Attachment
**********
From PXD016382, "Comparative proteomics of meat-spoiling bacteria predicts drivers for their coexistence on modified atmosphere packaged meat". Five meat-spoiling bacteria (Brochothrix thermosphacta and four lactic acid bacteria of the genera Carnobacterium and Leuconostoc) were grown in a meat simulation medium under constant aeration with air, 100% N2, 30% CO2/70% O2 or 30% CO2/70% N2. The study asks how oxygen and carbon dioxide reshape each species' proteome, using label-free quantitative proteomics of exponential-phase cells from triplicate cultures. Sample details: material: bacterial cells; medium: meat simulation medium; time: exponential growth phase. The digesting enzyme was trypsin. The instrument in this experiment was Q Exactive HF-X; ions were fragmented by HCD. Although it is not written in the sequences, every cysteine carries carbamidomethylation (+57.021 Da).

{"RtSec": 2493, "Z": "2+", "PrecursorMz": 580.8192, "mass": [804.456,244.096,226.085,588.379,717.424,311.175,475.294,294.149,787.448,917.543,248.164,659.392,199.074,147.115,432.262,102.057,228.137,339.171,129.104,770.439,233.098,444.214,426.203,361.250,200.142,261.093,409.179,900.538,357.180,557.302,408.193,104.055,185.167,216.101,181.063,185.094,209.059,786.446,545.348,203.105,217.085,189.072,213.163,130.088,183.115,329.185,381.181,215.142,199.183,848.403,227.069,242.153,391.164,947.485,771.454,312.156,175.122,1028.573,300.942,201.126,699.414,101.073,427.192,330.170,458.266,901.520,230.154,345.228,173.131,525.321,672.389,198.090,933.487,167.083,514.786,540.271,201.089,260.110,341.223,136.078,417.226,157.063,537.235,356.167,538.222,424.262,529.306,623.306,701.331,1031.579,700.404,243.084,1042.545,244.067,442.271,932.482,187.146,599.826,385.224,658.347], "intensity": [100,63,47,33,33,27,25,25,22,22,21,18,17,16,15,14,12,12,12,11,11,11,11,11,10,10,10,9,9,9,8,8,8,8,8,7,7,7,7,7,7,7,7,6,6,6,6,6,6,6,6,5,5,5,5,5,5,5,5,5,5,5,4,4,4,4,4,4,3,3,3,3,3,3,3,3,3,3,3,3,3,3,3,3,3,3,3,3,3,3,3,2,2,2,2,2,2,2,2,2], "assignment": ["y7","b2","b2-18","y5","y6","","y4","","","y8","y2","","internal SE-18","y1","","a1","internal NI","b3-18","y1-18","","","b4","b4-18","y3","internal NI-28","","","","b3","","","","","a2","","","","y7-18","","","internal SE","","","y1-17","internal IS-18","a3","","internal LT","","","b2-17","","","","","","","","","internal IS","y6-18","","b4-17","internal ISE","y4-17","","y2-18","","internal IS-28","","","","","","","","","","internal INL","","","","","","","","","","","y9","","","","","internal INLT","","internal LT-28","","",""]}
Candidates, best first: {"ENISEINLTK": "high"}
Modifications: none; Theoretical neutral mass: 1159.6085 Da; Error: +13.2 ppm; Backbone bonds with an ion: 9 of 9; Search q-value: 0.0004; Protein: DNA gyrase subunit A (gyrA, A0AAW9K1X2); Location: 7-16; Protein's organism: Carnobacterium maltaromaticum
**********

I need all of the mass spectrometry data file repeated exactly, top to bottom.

From PXD016382, "Comparative proteomics of meat-spoiling bacteria predicts drivers for their coexistence on modified atmosphere packaged meat". Five meat-spoiling bacteria (Brochothrix thermosphacta and four lactic acid bacteria of the genera Carnobacterium and Leuconostoc) were grown in a meat simulation medium under constant aeration with air, 100% N2, 30% CO2/70% O2 or 30% CO2/70% N2. The study asks how oxygen and carbon dioxide reshape each species' proteome, using label-free quantitative proteomics of exponential-phase cells from triplicate cultures. Sample details: material: bacterial cells; medium: meat simulation medium; time: exponential growth phase. The digesting enzyme was trypsin. The instrument in this experiment was Q Exactive HF-X; ions were fragmented by HCD. Although it is not written in the sequences, every cysteine carries carbamidomethylation (+57.021 Da).

{"RtSec": 2493, "Z": "2+", "PrecursorMz": 580.8192, "mass": [804.456,244.096,226.085,588.379,717.424,311.175,475.294,294.149,787.448,917.543,248.164,659.392,199.074,147.115,432.262,102.057,228.137,339.171,129.104,770.439,233.098,444.214,426.203,361.250,200.142,261.093,409.179,900.538,357.180,557.302,408.193,104.055,185.167,216.101,181.063,185.094,209.059,786.446,545.348,203.105,217.085,189.072,213.163,130.088,183.115,329.185,381.181,215.142,199.183,848.403,227.069,242.153,391.164,947.485,771.454,312.156,175.122,1028.573,300.942,201.126,699.414,101.073,427.192,330.170,458.266,901.520,230.154,345.228,173.131,525.321,672.389,198.090,933.487,167.083,514.786,540.271,201.089,260.110,341.223,136.078,417.226,157.063,537.235,356.167,538.222,424.262,529.306,623.306,701.331,1031.579,700.404,243.084,1042.545,244.067,442.271,932.482,187.146,599.826,385.224,658.347], "intensity": [100,63,47,33,33,27,25,25,22,22,21,18,17,16,15,14,12,12,12,11,11,11,11,11,10,10,10,9,9,9,8,8,8,8,8,7,7,7,7,7,7,7,7,6,6,6,6,6,6,6,6,5,5,5,5,5,5,5,5,5,5,5,4,4,4,4,4,4,3,3,3,3,3,3,3,3,3,3,3,3,3,3,3,3,3,3,3,3,3,3,3,2,2,2,2,2,2,2,2,2], "assignment": ["y7","b2","b2-18","y5","y6","","y4","","","y8","y2","","internal SE-18","y1","","a1","internal NI","b3-18","y1-18","","","b4","b4-18","y3","internal NI-28","","","","b3","","","","","a2","","","","y7-18","","","internal SE","","","y1-17","internal IS-18","a3","","internal LT","","","b2-17","","","","","","","","","internal IS","y6-18","","b4-17","internal ISE","y4-17","","y2-18","","internal IS-28","","","","","","","","","","internal INL","","","","","","","","","","","y9","","","","","internal INLT","","internal LT-28","","",""]}
Candidates, best first: {"ENISEINLTK": "high"}
Modifications: none; Theoretical neutral mass: 1159.6085 Da; Error: +13.2 ppm; Backbone bonds with an ion: 9 of 9; Search q-value: 0.0004; Protein: DNA gyrase subunit A (gyrA, A0AAW9K1X2); Location: 7-16; Protein's organism: Carnobacterium maltaromaticum